4. The Journey: Enjoy the journey.  Experience the ups and downs, twists and turns and relish the conclusion.  During your time working together you will learn so much which you will be able to move into your own creative practice without realizing it has happened.  One of the things I came away with was I need to leave myself more room to enjoy initial ideas before I move on to the design process.  Give myself time to play and explore a little longer.  I have also discovered how much I enjoyed working larger scale; the challenge, the complexities and the final visual piece.  Something I envisage doing in a solo capacity in the future.   

Wednesday, 13 March 2013

Made in Northamptonshire Pop-up Shop

Last week I went along to the pop-up shop on St Giles Street in Northampton, where I have some of my work.  I had been asked by Morag Ballantyne from Creative Northants if I would mind being interviewed in the shop for NEP (Northamptonshire Enterprise Partnership) and LOVE NORTHANTS.  Being a lady that is usually quick off the mark, I managed to mesh this with a stint as a shop assistant which is part of the agreement.

Since the shop opened in December 2012, I havent had the opportunity to visit.  I was eager to see how the shop was laid out, it's location and what other Designer/Makers were supplying the shop.  I have to say I wasn't disappointed.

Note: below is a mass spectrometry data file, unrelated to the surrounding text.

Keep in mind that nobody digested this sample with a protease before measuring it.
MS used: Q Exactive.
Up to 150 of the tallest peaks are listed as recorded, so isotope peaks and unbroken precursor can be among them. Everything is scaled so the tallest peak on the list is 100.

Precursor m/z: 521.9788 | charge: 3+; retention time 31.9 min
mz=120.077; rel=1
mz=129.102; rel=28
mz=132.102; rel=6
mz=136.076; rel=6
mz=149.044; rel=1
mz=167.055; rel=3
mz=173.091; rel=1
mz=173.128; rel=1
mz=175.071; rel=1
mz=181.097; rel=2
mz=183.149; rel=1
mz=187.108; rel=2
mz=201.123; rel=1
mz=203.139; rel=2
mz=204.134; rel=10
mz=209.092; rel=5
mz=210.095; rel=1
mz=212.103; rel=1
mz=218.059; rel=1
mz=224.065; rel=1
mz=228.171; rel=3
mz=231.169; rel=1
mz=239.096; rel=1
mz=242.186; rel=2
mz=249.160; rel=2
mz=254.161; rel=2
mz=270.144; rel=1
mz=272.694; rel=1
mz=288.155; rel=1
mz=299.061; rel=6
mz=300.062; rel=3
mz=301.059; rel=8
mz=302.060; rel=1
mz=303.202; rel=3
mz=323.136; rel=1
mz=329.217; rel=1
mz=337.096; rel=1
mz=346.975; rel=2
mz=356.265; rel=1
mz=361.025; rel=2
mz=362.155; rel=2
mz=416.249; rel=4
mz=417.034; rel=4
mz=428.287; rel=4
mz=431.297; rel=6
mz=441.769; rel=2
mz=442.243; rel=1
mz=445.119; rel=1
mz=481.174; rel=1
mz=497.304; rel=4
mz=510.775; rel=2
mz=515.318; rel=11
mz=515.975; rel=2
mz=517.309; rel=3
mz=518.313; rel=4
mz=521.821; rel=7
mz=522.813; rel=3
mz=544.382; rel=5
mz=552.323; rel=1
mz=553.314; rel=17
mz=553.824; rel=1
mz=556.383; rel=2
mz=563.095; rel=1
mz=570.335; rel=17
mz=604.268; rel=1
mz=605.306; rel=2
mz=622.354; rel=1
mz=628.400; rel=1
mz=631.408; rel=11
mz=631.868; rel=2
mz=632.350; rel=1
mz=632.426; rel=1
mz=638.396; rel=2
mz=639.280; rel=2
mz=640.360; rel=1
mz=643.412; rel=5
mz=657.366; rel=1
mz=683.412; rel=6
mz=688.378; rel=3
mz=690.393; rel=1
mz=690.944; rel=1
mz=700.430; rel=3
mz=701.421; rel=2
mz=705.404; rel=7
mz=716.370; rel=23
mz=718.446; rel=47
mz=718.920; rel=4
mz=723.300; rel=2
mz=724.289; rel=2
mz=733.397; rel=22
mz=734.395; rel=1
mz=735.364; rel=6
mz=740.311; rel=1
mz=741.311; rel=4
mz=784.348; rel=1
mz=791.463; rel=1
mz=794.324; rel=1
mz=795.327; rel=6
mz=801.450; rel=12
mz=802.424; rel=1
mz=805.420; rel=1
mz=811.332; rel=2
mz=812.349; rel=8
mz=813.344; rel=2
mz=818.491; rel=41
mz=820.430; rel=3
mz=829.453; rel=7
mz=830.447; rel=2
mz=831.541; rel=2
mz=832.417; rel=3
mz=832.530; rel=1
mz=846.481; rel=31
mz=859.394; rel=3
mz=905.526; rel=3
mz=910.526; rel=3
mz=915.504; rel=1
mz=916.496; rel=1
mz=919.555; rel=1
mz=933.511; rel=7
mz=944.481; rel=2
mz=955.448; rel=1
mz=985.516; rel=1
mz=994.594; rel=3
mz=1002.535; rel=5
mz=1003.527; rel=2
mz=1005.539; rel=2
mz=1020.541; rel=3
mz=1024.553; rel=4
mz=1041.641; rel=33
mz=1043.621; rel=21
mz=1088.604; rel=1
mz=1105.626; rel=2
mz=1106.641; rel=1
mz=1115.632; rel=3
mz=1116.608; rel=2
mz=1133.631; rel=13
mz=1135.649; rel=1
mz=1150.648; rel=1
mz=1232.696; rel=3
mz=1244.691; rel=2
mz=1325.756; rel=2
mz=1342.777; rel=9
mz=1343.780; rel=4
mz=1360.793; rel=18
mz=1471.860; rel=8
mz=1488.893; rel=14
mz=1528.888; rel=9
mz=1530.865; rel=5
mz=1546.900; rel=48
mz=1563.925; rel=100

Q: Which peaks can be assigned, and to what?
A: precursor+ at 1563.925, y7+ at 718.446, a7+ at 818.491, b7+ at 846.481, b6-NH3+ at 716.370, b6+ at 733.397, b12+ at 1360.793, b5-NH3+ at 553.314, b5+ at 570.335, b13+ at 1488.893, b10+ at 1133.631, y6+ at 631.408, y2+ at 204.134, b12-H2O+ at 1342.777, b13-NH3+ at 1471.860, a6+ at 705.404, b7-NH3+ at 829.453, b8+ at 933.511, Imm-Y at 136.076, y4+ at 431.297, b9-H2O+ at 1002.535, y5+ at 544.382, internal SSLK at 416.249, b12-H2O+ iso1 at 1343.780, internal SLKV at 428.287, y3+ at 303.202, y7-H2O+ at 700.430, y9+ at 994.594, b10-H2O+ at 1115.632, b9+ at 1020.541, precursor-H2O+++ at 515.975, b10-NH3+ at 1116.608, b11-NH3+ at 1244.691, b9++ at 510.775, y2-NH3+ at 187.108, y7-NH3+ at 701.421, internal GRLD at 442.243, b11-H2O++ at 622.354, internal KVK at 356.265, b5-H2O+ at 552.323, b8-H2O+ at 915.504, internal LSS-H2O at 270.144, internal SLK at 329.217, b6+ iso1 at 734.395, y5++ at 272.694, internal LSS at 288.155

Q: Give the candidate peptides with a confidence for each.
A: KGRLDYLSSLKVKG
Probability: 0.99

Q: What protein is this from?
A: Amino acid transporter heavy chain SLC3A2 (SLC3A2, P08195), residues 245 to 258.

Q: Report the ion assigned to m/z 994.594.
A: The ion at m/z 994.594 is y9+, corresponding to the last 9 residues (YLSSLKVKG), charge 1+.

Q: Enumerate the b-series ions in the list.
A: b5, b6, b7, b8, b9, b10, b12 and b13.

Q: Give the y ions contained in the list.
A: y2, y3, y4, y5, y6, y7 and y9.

The shop is situated on St Giles Street which is centrally located.  The layout of the shop is over two floors.  The downstairs being the main selling area for jewellery and home items and the upstairs a rather super gallery space.  I explored both and I have to say that the shop has a lovely feel to it.  This is all in part to Helen Senogles who runs the shop.  She has a good eye for detail and allows each peice of work to compliment the next.

Here is some of the work you are likely to see by local Designer/Makers:-

I spotted these beautiful italian leather sketchbooks and notebooks in the window.  They are made by handbag designer Aysha Warrak.

Glancing around these handbags almost jumped into my arms.  Felt handbags with vintage buttons handstitched over their surface. These small and unique bags are beautifully crafted by Val Goldfinch. I have added one of these to my wish list.

On my way up to the gallery space I spotted these heads by Diane Hopkins and immediately thought of gargoyles and Easter Island.

The shop houses the work of 40 local Designer/Makers, so if you are fed up with the high street, factory produced monotony and perhaps would rather spend your money on good quality locally crafted loveliness and would like to support individual makers then this is the locale for you.

Finally, as the camera crew arrived, I spotted these two beauties by Diane Macre.  Unfortunately, their schedule had been changed and they didn't have time to include me in their interview.  However, I did get to witness Helen, promote the shop, the makers and her pride in Northamptonshire.  Well Done Helen.